Question of the Week – Number 2: September 27, 2018
“What is this mushroom? Is it edible?”
On a side note: If you ever wondered what gray leaf spot looks like in St. Augustine, look at those exaggerated fungal areas on the blades between the mushrooms. Normally gray leaf spot runs its course by the end of August, but I’ve continued to get questions about it even as recently as this week. A fungicide might be in order. That would probably also stop the mushrooms.
Back to the mushrooms…
With all the rain much of Texas has received over the past several weeks, mushrooms have sprung up bountifully. Predictably, as in spring, 2015, questions about identifying them have been plentiful as well.
My answer has consistently been that only a trained mycologist should attempt to identify mushrooms. That’s a specific subset of botany that deals with lower plants including mushrooms and toadstools. Most of us who have horticulture degrees received very little training in the identification of mushrooms (other than perhaps the common cultivated types that are grown in very controlled conditions).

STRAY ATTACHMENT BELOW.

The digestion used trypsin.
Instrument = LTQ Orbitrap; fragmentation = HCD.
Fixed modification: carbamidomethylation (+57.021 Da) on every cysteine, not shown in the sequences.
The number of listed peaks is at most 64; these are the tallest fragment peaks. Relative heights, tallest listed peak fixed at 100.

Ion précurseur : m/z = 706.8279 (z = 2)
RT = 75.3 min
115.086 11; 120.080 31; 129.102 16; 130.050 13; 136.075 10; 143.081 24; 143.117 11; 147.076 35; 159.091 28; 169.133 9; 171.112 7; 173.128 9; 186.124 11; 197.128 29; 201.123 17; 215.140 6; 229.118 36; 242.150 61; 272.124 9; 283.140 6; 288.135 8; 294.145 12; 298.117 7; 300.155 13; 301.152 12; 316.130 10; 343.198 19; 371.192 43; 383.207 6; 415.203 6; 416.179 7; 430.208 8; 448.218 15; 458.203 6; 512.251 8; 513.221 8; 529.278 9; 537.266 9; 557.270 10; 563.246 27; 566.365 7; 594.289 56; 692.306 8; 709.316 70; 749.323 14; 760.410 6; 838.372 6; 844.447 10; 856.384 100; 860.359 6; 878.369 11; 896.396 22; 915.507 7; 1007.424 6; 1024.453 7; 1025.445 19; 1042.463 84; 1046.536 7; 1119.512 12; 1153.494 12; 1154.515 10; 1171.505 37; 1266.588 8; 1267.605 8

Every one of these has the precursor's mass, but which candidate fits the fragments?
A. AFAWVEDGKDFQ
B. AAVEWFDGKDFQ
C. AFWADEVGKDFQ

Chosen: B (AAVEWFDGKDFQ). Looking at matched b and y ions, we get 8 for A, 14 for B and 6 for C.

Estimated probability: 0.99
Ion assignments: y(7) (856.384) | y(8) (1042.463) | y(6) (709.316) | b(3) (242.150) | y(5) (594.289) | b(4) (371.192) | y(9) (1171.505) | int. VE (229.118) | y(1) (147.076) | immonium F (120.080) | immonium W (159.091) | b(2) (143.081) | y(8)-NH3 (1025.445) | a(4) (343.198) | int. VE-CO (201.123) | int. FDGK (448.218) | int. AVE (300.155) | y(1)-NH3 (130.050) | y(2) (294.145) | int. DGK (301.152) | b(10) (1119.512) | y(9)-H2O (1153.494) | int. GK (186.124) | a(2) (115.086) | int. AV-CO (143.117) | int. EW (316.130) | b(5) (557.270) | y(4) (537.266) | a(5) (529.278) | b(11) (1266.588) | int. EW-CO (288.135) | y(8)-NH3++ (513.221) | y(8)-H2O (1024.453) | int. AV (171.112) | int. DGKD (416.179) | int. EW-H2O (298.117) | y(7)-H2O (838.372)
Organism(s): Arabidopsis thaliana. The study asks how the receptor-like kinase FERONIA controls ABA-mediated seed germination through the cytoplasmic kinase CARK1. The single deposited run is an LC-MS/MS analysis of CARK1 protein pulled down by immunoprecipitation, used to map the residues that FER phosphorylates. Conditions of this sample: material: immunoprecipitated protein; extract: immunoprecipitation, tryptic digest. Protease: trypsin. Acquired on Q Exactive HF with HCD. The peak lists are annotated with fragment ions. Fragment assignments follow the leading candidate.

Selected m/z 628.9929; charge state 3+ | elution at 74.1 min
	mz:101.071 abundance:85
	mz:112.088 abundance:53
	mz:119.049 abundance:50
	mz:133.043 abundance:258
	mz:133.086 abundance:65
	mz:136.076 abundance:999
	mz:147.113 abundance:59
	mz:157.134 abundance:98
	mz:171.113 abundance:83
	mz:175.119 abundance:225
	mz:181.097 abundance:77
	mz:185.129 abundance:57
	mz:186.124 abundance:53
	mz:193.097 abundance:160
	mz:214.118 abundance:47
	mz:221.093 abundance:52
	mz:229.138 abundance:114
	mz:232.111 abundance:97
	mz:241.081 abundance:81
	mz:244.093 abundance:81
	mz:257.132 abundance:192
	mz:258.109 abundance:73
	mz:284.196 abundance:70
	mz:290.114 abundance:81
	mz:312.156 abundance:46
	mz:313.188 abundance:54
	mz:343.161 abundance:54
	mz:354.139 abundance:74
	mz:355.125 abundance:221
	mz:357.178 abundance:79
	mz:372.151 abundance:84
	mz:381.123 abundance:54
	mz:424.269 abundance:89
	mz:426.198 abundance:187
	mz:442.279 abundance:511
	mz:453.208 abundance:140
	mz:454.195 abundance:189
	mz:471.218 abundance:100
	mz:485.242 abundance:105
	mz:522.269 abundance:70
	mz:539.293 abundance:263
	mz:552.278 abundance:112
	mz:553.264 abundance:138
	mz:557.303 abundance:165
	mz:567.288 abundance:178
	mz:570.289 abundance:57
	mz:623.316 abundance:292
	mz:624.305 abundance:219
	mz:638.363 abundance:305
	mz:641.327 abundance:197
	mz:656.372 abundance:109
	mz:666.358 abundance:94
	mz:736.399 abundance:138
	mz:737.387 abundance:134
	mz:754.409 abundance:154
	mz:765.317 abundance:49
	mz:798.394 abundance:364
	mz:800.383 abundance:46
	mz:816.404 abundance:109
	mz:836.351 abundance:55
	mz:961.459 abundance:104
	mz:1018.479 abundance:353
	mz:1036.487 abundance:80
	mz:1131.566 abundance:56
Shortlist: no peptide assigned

My dad was a PhD botanist who worked with poisonous plants in the Range Science Department at Texas A&M. He taught me as a young child that some species of mushrooms are quickly deadly poisonous. That’s why I never apologize for not trying to identify mushrooms and whether or not they can be consumed safely. The liability is far too great. As for whether pets might be harmed by them, dogs and cats usually leave them alone. But if you’re concerned, you can break the mushrooms off with a hoe or rake, or you can drag a garden hose across them to pull them down.
As to whether mushrooms and toadstools damage your landscape plants, they almost never do. They are saprophytic plants that live off decaying organic matter, usually old roots and rotting grass clippings. They appear almost overnight, and they disappear almost as quickly.